He was made to regret that when in January 2010—the start of a World Cup year—the news broke of his main man on the pitch's extra-marital dalliances. Had it been just a normal affair then it could have been ignored. It was not a normal affair.
Wayne Bridge, at the time a Manchester City regular and a certainty to travel to South Africa, may have split up with his former partner and the mother of his child, but Terry wasted no time in stealing in to take his place. Such an act is hardly befitting of a man fit to lead men. Whatever you think of Bridge's potential importance to the national team, one player's bout of doorstep dirtying had an effect on the final 23-man squad that went to a major tournament, something that should never be allowed to happen.
After a truly farcical week which was beyond parody the media waited for Capello to return from Italy, where he was recovering from an operation, to deal with Terry. The England manager was hounded at the airport when he landed. His car was followed live via helicopter all the way from the airport to Wembley where finally, after a brief meeting, it was announced that Terry was no longer captain but would still represent England at the World Cup.
While none of England's players covered themselves in glory in South Africa, Terry still caught the eye. Firstly he tried to lead a squad mutiny against Capello's tough regime, bullishly mouthing off to the media after the spirit-crushing draw with Algeria, only to find himself isolated at the key moment. He then had all of his shortcomings as a defender exposed by one simple punt forward early on in the second round against Germany, when he was caught woefully out of position for Miroslav Klose's opening goal, and England's fallen leader didn't really have a say one way or he other about the further three a young German side put past the Three Lions on that sorry day in Bloemfontein.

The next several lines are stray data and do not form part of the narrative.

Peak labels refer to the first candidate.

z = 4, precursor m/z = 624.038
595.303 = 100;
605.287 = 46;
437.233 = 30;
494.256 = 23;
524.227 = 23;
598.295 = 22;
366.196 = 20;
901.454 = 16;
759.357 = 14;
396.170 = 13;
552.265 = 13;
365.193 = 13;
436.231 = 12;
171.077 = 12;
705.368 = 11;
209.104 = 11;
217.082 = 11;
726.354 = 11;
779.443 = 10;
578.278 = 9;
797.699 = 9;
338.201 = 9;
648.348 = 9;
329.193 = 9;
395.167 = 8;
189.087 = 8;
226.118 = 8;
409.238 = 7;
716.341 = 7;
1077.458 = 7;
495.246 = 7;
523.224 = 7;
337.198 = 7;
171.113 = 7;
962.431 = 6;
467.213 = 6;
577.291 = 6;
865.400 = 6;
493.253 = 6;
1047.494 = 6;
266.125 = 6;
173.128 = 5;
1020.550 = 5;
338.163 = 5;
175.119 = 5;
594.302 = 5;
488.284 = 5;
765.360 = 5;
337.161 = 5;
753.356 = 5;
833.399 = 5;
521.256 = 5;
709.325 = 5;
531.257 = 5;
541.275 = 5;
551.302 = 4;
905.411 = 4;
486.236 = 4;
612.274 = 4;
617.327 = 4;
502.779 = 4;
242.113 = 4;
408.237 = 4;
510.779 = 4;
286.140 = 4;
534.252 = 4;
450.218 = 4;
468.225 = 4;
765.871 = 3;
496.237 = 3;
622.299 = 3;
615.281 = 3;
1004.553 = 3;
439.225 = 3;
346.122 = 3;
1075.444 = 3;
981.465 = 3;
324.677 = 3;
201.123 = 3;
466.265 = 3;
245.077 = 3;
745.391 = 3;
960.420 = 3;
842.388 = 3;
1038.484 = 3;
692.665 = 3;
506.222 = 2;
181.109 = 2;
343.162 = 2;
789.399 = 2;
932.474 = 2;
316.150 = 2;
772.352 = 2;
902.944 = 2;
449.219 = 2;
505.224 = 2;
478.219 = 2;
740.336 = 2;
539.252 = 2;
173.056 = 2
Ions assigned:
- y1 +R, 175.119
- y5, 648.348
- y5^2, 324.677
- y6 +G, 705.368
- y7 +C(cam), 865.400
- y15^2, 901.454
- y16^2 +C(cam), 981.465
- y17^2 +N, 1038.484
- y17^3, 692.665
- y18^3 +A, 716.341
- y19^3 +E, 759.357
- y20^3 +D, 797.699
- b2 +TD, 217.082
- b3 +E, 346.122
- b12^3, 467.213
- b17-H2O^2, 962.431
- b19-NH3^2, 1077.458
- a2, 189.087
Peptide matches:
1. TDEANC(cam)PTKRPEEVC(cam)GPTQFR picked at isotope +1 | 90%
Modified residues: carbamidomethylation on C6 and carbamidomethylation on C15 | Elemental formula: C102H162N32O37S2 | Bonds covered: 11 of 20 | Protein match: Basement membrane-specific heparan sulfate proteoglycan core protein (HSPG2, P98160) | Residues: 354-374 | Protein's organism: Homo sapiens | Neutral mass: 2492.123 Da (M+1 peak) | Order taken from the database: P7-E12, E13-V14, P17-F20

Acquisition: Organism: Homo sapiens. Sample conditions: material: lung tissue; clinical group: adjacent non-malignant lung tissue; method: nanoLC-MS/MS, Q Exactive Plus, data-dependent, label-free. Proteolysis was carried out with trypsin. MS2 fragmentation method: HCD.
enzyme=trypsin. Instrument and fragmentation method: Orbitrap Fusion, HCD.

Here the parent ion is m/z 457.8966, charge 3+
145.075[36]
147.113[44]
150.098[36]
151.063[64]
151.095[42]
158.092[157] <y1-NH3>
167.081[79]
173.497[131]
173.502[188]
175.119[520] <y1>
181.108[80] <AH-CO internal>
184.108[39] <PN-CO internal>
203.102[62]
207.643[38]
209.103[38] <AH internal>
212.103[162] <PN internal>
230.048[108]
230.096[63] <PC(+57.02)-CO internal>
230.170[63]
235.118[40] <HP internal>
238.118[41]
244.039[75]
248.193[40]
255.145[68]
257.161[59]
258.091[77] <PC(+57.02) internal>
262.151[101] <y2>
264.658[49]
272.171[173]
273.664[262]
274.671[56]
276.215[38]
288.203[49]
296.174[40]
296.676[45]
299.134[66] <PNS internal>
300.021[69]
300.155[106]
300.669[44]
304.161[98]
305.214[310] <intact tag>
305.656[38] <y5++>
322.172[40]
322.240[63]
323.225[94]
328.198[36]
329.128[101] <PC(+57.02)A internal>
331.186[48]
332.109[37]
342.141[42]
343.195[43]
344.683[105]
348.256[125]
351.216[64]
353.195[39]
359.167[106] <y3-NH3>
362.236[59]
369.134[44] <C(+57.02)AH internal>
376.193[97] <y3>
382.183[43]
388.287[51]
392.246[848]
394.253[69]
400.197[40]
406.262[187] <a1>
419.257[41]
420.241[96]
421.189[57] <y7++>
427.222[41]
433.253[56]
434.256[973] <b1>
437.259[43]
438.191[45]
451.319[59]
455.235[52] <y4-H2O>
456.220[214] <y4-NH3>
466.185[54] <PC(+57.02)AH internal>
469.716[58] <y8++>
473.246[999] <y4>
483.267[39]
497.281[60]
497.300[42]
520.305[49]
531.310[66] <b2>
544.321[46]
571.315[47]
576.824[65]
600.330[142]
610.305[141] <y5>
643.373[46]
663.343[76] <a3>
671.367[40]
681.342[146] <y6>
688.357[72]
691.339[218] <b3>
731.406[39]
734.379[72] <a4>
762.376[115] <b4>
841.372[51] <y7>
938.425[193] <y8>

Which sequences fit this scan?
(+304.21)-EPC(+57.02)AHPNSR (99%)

And yet, due to injuries to Steven Gerrard and Rio Ferdinand, Terry found himself awarded the armband for a third time out of sheer desperation from Capello, who must have deemed Terry's far more erudite and cerebral teammate Frank Lampard too old for the role.
Terry was handed the armband by the worst England manager in a generation and then regained it twice through luck, when really he should never have held it at all.
When England line up against France in Poland next summer, will he really be a better player or leader than the one who sulked and floundered his way around South Africa two years ago? Is it a coincidence that the recent friendly win over Spain was achieved without him in the side?
And this is without even mentioning his various brushes with the club disciplinary procedure and the law, including charges for assault and affray., before the current charges he is battling.
Whatever the outcome of this latest unsavoury episode in a chequered career, it should not change the fact that Terry was an unsuitable man to captain England at all.